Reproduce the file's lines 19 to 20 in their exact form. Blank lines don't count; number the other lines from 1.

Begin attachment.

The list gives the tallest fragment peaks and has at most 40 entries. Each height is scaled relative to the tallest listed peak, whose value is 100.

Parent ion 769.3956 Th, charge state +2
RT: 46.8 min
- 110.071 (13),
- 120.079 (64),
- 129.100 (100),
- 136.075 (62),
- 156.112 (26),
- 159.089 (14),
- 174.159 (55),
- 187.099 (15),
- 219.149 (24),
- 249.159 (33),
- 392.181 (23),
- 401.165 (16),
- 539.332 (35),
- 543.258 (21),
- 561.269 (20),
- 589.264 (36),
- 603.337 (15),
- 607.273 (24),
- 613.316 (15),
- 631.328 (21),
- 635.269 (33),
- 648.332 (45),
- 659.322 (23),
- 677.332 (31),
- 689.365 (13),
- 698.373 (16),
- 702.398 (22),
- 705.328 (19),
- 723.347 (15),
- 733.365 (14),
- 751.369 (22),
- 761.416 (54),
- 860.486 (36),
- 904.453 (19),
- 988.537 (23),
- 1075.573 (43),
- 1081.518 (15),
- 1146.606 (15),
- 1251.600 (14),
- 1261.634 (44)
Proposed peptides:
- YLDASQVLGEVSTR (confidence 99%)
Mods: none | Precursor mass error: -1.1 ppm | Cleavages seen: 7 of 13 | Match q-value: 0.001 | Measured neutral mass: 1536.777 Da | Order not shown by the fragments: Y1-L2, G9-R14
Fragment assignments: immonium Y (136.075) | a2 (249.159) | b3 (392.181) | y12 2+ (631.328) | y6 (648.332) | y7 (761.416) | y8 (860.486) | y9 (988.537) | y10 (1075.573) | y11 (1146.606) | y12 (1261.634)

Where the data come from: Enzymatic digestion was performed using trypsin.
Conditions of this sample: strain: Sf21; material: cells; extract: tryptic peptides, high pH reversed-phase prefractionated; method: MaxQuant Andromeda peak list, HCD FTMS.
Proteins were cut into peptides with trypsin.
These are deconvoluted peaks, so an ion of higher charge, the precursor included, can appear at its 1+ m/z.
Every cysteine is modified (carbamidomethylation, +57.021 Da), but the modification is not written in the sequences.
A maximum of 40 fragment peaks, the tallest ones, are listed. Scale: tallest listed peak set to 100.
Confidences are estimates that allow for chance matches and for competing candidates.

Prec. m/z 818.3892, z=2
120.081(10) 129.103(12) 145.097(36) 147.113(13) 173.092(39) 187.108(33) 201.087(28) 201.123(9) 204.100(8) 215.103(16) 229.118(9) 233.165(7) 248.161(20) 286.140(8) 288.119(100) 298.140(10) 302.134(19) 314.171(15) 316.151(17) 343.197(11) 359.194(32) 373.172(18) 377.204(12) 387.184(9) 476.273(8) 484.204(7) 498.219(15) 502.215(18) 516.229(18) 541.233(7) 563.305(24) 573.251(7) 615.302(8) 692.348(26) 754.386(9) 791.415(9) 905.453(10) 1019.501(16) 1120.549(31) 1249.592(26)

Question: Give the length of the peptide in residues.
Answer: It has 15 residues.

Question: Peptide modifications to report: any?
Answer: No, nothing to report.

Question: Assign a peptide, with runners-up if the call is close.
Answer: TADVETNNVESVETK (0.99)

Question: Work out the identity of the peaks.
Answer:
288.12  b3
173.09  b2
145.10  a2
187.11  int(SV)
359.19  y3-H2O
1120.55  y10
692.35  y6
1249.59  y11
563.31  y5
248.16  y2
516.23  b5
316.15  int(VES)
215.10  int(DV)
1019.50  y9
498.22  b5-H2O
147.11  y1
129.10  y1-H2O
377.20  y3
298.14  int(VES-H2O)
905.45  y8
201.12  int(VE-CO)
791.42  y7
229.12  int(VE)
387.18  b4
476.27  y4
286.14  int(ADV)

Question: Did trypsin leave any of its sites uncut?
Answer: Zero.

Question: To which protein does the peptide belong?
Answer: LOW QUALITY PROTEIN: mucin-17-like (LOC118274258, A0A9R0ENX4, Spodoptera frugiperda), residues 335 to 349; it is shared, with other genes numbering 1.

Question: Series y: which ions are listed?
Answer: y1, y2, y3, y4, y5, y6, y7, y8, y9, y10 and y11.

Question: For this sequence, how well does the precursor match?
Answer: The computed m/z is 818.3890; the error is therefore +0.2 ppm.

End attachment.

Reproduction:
- 589.264 (36),
- 603.337 (15),